Lambton County’s $275-million cultural sector has room to grow, according to the Sarnia-Lambton Economic Partnership.
The county-funded economic development agency provided an update Thursday on work it has been doing to explore the potential of local arts and culture industries.
Jeremy Freiburger, a consultant with Hamilton-based Cobalt Connects, spoke at an annual meeting the partnership holds to update the community on its work.
“A city needs to be a place where you want to be,” Freiburger said about the role culture plays in communities.
Culture encourages people to use and enjoy public spaces, encourages pride in property ownership when cultural ventures move into downtown communities, and provides other benefits, according to Freiburger.
He began working with the partnership four months ago, building on earlier research on the local arts and culture sector.
Along with generating $275 million in revenue in 2011, the sector was responsible for 1,970 jobs, Freiburger said.
“The best way to get a creative community going is to empower them,” he said.
Freiburger said he has found that Sarnia has a “very strong design sector,” combining architectural services, as well as graphic, interior and industrial design.
“Couple that with the R and D side thing that’s going on here, I think there’s a unique thing to play with.”
SLEP officials plan to put together a plan outlining priorities, said George Mallay, general manager of the partnership.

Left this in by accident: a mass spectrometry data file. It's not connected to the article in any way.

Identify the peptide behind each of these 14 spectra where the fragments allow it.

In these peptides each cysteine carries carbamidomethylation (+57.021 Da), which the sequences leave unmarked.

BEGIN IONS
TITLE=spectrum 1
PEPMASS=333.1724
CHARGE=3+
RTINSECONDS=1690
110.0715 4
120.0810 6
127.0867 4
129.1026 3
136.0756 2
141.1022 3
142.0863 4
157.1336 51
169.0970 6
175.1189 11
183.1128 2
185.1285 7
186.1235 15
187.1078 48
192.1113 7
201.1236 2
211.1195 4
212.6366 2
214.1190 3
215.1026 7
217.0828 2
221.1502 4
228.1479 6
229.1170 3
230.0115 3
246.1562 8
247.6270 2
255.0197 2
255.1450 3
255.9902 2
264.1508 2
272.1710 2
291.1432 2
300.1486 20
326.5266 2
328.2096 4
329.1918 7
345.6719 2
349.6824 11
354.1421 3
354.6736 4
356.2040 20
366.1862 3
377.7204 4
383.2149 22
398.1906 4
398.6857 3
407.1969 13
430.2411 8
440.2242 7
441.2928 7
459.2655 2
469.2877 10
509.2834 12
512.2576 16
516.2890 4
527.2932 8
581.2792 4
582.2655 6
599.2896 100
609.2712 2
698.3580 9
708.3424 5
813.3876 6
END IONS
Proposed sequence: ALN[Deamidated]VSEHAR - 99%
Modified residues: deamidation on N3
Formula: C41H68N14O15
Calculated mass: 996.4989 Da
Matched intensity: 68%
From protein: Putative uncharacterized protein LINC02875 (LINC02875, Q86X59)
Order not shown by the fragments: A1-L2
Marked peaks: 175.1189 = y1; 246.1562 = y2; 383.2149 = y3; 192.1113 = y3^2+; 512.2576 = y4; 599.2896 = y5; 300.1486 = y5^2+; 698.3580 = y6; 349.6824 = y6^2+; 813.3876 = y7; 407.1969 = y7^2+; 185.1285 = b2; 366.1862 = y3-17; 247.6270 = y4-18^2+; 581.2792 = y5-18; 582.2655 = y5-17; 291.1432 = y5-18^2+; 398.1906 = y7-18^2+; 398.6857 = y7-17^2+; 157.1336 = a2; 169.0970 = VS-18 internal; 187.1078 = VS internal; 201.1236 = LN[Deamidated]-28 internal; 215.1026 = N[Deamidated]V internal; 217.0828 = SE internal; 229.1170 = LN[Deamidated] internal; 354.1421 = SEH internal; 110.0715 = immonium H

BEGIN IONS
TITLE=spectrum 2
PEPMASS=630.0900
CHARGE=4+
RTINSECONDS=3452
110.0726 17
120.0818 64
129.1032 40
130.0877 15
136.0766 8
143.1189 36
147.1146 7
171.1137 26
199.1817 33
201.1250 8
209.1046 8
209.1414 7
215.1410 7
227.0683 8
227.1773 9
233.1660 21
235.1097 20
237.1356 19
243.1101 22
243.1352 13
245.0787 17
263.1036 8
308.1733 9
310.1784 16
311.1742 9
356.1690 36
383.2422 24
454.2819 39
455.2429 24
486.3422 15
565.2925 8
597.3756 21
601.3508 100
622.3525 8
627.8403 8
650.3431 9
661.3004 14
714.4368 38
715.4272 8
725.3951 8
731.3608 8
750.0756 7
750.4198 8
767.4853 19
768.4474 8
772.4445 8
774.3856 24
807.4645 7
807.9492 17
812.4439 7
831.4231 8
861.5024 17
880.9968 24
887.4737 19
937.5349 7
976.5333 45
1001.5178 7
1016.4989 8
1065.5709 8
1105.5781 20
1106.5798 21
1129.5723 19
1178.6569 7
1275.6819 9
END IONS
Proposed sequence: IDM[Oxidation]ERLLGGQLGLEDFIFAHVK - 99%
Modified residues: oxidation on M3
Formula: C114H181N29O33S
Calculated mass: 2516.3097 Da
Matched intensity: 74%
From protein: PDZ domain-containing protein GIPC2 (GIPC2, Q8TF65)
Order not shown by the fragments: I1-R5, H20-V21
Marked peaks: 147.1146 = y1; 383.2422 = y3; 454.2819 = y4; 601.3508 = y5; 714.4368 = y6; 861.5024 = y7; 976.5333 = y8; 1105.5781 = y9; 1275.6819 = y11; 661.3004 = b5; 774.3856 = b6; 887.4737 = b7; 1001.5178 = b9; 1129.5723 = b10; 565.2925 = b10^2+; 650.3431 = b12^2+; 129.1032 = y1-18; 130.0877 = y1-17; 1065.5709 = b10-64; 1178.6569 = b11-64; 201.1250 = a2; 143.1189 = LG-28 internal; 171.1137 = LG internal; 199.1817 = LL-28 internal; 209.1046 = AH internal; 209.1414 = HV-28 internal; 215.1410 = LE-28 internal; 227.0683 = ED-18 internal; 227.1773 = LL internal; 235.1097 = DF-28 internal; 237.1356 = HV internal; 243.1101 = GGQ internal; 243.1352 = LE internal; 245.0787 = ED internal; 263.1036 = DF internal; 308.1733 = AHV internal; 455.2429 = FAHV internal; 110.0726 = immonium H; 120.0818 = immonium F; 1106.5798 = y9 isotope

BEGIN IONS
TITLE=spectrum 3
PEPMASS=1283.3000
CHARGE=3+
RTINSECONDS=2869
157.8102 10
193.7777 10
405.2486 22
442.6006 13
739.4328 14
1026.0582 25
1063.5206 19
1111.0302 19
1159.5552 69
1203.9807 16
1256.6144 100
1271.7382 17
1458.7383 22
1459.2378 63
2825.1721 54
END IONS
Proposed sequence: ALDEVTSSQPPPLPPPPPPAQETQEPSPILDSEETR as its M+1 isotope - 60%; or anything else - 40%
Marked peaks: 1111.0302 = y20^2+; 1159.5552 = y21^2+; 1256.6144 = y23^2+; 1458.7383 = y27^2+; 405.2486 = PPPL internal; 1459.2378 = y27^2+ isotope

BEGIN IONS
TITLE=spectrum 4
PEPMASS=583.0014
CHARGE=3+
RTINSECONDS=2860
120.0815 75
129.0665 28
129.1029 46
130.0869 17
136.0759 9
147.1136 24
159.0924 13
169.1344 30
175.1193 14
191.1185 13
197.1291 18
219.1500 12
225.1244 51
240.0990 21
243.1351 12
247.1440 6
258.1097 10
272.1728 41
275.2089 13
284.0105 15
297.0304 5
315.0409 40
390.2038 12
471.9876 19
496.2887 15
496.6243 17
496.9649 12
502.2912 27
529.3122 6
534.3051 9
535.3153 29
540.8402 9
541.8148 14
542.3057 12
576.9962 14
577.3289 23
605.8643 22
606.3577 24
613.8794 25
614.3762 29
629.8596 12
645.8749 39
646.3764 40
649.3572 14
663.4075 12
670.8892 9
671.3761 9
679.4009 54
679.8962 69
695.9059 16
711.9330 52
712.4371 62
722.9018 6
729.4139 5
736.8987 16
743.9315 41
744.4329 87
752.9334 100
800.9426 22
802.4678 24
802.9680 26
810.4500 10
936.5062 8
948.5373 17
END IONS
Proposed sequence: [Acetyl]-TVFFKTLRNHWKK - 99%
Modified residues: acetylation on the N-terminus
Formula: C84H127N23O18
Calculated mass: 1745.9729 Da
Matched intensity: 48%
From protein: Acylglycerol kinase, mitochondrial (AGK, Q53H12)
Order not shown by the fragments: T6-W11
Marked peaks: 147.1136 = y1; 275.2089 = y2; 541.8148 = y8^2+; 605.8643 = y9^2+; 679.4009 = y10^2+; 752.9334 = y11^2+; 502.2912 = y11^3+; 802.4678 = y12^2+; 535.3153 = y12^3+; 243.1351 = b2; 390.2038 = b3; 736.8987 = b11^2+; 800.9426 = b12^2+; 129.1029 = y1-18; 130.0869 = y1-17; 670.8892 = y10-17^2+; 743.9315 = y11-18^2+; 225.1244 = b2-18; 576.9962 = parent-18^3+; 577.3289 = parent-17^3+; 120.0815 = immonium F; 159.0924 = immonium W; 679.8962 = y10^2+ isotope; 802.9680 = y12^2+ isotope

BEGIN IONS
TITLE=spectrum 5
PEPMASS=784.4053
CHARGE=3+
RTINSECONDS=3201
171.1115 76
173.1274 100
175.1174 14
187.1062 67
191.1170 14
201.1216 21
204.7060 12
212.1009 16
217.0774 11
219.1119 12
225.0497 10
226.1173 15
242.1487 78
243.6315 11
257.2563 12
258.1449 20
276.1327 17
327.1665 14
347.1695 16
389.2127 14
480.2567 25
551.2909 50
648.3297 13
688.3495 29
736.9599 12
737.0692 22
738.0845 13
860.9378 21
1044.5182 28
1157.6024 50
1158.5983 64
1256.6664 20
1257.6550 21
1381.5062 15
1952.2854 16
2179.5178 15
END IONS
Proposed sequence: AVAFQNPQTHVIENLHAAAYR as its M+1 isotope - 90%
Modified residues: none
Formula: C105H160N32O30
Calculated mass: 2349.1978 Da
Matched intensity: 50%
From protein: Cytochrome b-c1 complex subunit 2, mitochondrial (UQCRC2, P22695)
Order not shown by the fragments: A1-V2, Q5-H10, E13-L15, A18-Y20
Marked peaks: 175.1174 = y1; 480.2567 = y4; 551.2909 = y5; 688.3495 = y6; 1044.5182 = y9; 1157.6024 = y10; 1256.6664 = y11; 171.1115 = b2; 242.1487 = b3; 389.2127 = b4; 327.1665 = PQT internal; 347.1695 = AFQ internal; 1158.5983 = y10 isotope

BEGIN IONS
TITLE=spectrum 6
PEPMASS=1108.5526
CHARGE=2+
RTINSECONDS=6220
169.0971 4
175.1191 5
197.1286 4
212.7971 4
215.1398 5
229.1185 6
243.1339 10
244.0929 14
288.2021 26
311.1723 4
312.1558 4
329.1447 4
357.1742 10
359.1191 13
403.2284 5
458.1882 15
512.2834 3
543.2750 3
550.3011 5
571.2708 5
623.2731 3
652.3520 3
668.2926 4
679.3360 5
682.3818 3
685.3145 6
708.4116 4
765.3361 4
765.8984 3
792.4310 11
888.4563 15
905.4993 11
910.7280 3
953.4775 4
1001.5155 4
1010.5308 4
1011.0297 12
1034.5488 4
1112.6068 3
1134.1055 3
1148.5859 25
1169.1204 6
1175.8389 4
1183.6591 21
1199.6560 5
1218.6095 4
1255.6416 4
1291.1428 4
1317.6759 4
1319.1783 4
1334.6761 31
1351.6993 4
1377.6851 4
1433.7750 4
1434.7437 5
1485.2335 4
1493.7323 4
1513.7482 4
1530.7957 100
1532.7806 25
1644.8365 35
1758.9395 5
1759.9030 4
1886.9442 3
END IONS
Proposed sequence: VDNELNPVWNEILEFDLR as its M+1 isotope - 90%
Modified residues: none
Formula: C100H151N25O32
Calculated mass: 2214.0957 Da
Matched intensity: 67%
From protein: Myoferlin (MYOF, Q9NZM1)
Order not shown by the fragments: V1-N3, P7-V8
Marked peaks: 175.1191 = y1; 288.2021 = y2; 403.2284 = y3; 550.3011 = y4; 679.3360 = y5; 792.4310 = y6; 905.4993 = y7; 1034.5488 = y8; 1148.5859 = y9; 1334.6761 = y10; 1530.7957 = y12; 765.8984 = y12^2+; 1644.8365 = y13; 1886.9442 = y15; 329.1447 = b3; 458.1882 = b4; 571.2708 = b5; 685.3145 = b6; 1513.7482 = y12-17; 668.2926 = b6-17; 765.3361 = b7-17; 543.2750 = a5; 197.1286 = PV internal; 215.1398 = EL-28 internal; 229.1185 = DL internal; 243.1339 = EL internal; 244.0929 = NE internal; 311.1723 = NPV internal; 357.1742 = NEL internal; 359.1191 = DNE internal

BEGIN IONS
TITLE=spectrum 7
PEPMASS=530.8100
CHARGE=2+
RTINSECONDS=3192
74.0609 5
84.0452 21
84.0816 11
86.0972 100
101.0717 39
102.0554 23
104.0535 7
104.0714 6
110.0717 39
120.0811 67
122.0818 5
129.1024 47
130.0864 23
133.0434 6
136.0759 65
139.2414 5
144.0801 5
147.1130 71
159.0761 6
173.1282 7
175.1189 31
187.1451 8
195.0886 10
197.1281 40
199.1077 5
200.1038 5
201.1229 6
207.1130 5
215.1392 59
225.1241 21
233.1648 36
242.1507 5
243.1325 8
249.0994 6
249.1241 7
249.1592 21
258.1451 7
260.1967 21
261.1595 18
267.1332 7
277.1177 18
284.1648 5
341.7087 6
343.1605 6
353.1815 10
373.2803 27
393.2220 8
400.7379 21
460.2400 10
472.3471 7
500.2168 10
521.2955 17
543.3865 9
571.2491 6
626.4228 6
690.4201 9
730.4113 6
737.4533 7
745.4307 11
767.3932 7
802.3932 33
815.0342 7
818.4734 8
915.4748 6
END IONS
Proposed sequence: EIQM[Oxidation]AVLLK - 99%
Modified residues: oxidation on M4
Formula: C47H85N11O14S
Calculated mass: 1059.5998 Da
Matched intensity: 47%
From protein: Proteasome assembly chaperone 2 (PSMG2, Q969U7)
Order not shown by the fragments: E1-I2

“We definitely see there’s potential.”
Also at Thursday’s meeting, the partnership highlighted its recently updated website, slep.wpengine.com, and Mallay provided an update on the partnership’s activities over the past year, and what it sees coming in the New Year.
After climbing to 12 per cent during the 2009 economic downturn, the jobless rate in Sarnia-Lambton has since dropped to approximately seven per cent, he said.
While dropping crude oil prices have led to cutbacks in capital spending and staff at some Chemical Valley companies, Mallay said low oil prices can be positive for the Ontario economy.
He added a lower Canadian dollar can also help, noting Sarnia-Lambton created approximately 6,000 new jobs when the dollar was down between 1998 and 2003.
“We have a strong prospect pipeline,” Mallay said about work the partnership is doing to attract industries and jobs to the community.
There has been an increase recently in interest in advanced manufacturing prospects for the area, something Mallay attributes to the low Canadian dollar.
“We’re hoping over the next six or eight month, the pipeline will continue to grow and we’ll have some wins.”
The partnership has been promoting the region as a bio-hybrid chemical centre, stressing its traditional chemical and energy industries along with its potential to host new bio-industries.
Mallay said three prospect companies have visited Sarnia-Lambton since July.
“We’re very confident that within the next eight to 10 months we’ll land another BioAmber-type investment,” he said.
BioAmber has begun production at a new plant it built on Vidal Street to make succinic acid from corn.
The partnership is also working to make a case for development of a $1-billion polypropylene facility in Sarnia-Lambton that could take advantage of the locally-available supply of low cost natural gas.
“We have a target group of companies that we’re talking to,” Mallay said.
“We feel that this is an area where there is strong potential for a win.”